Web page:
Comox snowbaorder Carle Brenneman competed in the women’s snowboard cross competition at the Winter Olympics in Pyeongchang Korea, Friday. Photo submitted.

B.C. snowboarder recounts Olympic experience

Carle Brenneman of Comox competed in the women’s snowboard cross Friday in Pyeongchang

Comox snowboarder Carle Brenneman’s Olympic dream became a reality, Friday in Pyeongchang, Korea, as she competed for Canada in the women’s snowboard cross competition.

While, ideally, her day would have lasted two more runs – she was eliminated in the quarter-finals – the end result did little to dull the sheen of what has been a lifelong goal.

“Making it to the Olympics is something I have dreamed of as a kid – it’s definitely a huge accomplishment to be here,” said Brenneman in a post-race interview with the Comox Valley Record. “Winning a medal is what I came here for so that would be the actual dream come true. I’m proud of the work I put in and I did everything I could to make that possible. Unfortunately it wasn’t my day and I am still proud of what I’ve accomplished.”

Her parents shared in the excitement, as they travelled to Korea to cheer on their Olympian daughter. They were at the finish line for the competition, and Carle’s mom, Lori, said it was both an exciting and nerve-wracking experience.

“As parents we were very nervous for Carle. The course was extremely tough and up until the day of the race wind has been a huge factor,” she told The Record. “There were a number of athletes that were injured during practice and qualifying rounds. I had the opportunity to talk to quite a few mothers of snowboard cross athletes, both men’s and women’s, and with this course our strongest hope, as mothers, was for them to finish unscathed.”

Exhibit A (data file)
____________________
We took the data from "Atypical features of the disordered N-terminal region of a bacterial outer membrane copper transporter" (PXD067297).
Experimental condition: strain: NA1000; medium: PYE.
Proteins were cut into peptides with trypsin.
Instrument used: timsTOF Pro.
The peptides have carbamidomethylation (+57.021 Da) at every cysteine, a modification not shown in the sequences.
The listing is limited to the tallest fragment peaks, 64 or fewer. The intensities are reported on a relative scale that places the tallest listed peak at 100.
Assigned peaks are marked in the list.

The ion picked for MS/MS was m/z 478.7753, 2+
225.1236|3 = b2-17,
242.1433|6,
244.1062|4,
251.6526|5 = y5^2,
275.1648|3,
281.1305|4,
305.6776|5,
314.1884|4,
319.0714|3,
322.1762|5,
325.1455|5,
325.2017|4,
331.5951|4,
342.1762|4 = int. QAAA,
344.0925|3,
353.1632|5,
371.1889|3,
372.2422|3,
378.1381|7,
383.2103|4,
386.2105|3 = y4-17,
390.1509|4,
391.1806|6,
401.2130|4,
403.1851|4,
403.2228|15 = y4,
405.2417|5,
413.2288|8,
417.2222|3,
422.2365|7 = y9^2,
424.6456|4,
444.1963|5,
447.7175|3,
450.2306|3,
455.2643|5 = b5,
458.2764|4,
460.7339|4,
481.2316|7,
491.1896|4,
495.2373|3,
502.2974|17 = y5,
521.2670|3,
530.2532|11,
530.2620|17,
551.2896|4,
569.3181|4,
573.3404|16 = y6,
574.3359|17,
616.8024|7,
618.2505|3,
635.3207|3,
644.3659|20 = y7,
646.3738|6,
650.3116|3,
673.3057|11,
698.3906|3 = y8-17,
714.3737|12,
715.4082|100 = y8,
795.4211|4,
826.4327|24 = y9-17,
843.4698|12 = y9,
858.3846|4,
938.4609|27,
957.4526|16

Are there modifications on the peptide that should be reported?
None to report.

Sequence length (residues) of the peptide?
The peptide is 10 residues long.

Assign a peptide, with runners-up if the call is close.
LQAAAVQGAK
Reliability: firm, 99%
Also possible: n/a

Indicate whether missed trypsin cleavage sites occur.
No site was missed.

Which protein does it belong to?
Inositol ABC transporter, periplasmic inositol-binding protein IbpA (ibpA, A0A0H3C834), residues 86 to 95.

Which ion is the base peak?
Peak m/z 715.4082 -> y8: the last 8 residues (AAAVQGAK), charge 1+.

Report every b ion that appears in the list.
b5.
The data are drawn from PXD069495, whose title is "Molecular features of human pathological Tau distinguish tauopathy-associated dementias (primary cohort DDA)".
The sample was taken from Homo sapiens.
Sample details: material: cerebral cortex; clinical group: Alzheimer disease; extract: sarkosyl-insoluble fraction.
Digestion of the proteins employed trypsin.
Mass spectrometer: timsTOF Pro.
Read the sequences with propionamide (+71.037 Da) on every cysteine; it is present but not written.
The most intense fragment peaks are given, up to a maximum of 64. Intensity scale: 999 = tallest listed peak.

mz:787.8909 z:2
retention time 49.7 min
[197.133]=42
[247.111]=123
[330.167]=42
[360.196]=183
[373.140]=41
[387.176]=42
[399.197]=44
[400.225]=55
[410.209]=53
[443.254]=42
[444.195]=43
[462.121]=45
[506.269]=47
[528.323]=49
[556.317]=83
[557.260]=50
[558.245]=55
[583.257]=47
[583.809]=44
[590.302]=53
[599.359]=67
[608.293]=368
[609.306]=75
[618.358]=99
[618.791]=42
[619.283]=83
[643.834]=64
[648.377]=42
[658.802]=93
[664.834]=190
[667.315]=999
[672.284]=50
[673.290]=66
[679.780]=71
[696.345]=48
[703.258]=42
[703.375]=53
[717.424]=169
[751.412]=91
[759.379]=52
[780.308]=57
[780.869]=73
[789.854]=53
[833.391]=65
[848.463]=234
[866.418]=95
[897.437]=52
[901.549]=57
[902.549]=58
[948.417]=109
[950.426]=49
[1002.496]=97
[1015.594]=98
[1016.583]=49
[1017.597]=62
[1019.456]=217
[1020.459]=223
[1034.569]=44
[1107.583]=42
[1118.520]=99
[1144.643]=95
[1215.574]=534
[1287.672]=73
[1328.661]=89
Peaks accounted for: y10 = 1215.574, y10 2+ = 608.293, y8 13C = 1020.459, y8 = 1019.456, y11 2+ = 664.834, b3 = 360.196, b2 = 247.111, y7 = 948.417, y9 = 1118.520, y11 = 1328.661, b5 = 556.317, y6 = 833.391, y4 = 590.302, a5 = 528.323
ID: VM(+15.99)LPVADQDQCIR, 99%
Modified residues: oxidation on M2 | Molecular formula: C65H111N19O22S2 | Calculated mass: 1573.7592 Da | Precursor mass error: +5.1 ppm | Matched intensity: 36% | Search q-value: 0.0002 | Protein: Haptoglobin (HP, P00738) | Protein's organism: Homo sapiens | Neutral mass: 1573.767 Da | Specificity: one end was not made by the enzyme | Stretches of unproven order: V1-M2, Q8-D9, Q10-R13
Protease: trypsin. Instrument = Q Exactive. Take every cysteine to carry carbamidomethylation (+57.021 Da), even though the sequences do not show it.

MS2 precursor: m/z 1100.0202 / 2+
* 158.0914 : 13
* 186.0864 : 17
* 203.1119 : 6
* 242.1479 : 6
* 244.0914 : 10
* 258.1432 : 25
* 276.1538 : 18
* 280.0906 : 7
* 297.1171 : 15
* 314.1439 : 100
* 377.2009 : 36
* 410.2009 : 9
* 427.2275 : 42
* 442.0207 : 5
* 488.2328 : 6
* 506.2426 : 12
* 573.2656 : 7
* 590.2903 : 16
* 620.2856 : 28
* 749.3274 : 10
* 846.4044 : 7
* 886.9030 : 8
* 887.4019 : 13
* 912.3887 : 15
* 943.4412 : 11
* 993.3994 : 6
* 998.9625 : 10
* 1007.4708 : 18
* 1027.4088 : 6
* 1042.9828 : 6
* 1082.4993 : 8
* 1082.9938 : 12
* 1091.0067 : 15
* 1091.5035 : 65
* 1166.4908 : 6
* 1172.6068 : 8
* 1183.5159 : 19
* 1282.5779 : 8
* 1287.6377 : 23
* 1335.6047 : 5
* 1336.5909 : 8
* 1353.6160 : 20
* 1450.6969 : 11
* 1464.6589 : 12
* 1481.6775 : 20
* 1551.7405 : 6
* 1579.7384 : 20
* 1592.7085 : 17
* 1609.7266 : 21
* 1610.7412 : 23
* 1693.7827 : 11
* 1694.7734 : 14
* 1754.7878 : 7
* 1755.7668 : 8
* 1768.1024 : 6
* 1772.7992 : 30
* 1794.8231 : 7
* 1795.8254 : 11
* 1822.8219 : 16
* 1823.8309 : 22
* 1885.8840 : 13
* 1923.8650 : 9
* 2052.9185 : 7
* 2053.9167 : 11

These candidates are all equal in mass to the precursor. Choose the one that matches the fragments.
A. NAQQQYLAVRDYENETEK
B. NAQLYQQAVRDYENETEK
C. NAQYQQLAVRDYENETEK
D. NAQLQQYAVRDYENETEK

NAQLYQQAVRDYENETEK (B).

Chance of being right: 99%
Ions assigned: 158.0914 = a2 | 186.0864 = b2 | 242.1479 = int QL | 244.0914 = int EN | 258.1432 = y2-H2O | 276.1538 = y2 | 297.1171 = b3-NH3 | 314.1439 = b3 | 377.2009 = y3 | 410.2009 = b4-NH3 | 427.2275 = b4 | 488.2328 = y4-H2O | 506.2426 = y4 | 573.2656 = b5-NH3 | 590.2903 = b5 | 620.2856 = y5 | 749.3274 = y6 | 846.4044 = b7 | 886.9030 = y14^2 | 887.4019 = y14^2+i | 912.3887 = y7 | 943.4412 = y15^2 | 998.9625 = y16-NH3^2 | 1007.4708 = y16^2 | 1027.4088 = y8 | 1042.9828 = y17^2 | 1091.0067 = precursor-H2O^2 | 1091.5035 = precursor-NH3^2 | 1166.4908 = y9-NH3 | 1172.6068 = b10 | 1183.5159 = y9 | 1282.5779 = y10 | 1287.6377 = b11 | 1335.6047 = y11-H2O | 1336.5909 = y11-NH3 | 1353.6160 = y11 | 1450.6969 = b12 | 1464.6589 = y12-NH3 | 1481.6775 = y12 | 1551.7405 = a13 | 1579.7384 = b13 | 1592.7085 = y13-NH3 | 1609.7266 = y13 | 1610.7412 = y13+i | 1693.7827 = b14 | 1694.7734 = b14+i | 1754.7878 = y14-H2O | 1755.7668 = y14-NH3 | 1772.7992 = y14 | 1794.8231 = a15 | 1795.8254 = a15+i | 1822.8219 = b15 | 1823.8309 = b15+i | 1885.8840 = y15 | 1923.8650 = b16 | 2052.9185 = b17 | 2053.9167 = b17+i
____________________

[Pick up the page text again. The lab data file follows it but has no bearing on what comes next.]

A teammate of Carle’s – Meryeta O’Dine, of Prince George – was one of the aforementioned casualties. She crashed in training and a resulting concussion forced her to bow out of the competition.

Friday’s comp (Thursday evening in Canada) started with qualifying runs, to seed competitors. With only 24 competitors suiting up on race day, a spot in the quarters was assured, as long as a posted time was achieved.

“Time trails break down the heats and give you gate choice,” said Brenneman. “On the Olympic course it wasn’t make or break for lane choice so I wasn’t too worried.”

Brenneman completed her first run in 1:21.57, tied for 16th, with teammate Zoe Bergermann, of North Vancouver.

Tess Critchlow of Kelowna was 15th overall.

A top-12 finish in Round 1 of qualifying would have advanced them directly to the quarter-finals. Instead, Brenneman and her teammates all had to go through the second round of qualifying.

Brenneman posted a time of 1:20.89 in Round 2, despite not feeling comfortable with her run.

“The second run was probably my worst run of my whole day,” said Brenneman. “I think I almost fell about five times. I almost gave up a few times but all those mistakes still made for a faster time then my first. It definitely gives you confidence when you get a good and fast run put in before finals.”

Critchlow and Bergermann also improved their times, and ended up slotted in the same quarter-final heat QF2).

Brenneman was in the fourth quarter-final heat. She pinpointed her demise in the quarter-final to a specific part of the course.

“It was the five-roller jump between corner 1 and 2,” she said. “I ended up coming a little short on the top two that I was doubling. It killed my speed and I knew I’d have to fight to make it back. I tried to pass again in corner 2 and 5 but I unfortunately was not able to get a clean pass with a girl falling into my line in both corners.”